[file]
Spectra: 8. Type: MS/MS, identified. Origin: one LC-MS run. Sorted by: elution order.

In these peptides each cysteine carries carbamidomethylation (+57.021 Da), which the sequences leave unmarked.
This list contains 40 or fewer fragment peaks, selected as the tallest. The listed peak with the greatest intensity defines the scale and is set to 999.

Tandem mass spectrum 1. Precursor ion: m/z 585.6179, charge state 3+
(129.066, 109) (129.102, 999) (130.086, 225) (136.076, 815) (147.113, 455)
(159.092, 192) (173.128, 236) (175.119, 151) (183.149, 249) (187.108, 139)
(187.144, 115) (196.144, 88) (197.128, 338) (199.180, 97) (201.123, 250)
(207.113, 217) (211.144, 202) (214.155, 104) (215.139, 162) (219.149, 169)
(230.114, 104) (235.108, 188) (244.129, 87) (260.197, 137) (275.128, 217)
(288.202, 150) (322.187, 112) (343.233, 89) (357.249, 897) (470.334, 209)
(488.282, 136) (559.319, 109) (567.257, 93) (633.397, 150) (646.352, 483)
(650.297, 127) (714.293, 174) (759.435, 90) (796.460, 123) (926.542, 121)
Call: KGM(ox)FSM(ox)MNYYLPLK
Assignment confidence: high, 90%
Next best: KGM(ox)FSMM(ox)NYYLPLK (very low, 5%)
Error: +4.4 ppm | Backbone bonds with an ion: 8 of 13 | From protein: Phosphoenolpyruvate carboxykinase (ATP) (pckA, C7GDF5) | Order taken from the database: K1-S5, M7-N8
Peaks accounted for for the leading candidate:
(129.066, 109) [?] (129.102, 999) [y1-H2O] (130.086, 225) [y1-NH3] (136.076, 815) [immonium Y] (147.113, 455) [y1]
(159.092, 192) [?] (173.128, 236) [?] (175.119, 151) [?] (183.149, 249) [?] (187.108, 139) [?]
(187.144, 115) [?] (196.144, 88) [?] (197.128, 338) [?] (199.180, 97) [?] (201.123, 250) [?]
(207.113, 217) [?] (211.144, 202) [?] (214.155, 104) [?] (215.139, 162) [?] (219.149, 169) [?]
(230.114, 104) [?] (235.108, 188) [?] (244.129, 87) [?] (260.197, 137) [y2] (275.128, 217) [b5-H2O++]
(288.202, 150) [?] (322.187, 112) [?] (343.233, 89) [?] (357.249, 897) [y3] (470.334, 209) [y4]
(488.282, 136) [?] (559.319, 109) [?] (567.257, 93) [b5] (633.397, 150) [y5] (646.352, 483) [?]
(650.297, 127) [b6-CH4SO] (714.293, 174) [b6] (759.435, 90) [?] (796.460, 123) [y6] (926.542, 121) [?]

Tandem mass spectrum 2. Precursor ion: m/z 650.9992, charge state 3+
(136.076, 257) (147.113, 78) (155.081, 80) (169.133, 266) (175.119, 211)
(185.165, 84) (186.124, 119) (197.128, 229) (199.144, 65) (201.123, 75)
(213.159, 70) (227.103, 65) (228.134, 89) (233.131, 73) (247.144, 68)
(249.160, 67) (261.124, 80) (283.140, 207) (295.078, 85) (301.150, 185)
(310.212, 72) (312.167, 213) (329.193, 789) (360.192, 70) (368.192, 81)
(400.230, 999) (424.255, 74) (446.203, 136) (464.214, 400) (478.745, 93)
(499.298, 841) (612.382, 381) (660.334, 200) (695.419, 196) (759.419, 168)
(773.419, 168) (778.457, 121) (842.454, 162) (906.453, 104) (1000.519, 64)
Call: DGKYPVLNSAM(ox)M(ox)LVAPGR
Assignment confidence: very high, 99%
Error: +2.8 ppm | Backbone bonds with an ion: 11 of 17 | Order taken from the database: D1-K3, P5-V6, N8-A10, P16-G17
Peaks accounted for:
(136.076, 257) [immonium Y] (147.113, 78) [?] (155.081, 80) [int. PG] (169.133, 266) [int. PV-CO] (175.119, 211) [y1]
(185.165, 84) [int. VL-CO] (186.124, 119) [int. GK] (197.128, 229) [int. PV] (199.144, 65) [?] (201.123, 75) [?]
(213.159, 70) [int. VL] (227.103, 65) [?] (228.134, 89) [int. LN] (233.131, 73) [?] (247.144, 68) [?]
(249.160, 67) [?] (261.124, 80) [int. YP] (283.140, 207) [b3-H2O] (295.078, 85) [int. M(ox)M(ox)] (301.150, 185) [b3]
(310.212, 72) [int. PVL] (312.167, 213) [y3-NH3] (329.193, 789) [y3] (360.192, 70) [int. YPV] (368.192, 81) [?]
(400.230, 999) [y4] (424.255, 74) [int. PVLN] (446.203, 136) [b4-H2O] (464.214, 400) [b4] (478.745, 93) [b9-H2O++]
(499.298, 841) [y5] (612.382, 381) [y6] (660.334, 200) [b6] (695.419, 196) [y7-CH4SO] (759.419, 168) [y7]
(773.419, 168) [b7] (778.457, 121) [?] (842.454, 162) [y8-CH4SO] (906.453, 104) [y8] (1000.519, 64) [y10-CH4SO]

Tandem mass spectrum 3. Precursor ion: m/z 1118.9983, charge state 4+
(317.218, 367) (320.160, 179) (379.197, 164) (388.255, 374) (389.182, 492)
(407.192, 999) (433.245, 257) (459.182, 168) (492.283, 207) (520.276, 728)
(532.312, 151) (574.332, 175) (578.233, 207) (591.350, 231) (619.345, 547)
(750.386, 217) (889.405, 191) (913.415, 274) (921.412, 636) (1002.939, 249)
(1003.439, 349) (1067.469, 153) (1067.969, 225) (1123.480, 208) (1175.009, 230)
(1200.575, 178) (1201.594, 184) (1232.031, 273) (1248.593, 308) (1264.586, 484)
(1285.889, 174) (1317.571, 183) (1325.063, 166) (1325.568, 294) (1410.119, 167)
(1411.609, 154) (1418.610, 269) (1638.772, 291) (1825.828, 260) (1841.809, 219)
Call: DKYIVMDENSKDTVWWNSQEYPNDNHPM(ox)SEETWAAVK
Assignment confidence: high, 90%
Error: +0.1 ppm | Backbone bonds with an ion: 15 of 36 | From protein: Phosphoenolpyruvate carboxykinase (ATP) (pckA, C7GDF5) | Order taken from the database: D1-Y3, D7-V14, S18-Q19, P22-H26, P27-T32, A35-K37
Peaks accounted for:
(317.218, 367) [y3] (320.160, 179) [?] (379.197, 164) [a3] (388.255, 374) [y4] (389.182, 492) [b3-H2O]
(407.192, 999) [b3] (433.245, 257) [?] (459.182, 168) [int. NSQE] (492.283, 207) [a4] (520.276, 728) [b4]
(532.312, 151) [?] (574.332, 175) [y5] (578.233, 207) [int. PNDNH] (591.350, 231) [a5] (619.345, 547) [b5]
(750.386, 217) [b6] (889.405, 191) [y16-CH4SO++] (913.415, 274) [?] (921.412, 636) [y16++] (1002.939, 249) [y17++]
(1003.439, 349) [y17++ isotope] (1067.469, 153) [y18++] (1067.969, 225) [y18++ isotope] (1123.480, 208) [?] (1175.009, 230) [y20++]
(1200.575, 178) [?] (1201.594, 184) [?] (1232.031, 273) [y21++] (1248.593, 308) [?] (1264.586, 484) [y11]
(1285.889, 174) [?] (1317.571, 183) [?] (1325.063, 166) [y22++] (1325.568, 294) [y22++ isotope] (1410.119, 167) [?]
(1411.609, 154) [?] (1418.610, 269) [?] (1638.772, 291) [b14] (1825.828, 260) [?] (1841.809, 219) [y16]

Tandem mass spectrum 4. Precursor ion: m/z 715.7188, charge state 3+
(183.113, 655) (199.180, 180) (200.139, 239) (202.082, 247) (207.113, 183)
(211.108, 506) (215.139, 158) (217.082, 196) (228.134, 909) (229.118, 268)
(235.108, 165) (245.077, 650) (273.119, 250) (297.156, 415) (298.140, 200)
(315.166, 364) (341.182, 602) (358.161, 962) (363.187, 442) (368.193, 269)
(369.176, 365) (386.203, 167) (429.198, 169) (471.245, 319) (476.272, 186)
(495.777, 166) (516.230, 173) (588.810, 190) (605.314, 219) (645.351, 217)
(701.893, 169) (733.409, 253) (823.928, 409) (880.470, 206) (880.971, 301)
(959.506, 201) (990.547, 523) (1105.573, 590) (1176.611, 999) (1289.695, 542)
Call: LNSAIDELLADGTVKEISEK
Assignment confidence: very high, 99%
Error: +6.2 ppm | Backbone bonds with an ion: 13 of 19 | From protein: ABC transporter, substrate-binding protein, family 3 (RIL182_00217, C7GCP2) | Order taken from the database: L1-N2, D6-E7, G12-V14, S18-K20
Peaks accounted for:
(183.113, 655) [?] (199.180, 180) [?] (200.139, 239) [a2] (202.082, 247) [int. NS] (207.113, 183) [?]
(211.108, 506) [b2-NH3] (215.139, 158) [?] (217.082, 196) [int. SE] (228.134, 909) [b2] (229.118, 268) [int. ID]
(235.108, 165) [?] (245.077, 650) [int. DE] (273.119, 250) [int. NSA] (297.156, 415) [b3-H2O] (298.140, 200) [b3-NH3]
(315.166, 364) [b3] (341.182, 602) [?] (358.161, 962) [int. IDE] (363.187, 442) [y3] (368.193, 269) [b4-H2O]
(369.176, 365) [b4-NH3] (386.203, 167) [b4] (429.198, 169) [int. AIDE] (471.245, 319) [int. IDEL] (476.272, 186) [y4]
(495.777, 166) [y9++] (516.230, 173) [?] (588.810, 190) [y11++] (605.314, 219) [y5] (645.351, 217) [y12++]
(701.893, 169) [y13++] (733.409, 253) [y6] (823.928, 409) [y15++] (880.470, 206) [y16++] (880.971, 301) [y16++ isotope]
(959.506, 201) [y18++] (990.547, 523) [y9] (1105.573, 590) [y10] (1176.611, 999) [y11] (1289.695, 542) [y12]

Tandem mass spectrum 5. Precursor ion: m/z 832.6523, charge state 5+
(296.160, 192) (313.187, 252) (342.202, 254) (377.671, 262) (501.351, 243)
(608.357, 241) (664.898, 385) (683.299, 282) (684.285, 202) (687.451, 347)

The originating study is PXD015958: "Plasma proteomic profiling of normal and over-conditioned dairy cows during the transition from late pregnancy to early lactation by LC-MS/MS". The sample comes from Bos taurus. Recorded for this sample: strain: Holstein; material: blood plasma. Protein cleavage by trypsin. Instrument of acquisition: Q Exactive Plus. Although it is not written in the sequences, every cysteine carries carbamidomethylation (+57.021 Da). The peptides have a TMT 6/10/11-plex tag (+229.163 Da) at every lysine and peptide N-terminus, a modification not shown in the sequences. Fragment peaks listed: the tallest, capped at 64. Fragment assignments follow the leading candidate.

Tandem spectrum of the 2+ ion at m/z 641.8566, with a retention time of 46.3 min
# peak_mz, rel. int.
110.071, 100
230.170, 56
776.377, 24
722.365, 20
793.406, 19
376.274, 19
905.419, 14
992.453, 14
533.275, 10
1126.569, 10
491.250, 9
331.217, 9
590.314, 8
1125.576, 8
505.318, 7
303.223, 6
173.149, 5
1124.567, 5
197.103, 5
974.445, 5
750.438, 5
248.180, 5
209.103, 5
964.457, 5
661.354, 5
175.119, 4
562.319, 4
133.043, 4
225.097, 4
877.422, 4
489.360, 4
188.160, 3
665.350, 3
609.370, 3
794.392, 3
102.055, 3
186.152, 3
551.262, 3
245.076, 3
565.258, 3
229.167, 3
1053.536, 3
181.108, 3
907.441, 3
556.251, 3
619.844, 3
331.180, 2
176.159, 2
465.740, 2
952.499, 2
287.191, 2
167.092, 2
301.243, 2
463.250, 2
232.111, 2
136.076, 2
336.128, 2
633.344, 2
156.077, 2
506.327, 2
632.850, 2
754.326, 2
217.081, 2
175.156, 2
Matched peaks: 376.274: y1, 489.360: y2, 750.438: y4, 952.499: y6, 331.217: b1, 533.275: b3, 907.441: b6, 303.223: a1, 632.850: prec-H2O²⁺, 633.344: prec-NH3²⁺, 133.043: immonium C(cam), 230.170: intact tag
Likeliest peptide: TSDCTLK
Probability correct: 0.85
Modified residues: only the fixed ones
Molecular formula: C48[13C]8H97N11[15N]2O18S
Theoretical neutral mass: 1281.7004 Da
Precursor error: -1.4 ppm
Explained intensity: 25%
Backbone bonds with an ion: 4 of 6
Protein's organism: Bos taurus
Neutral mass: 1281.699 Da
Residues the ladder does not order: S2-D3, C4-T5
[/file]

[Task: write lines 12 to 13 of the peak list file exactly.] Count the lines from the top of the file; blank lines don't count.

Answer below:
(650.297, 127) (714.293, 174) (759.435, 90) (796.460, 123) (926.542, 121)
Call: KGM(ox)FSM(ox)MNYYLPLK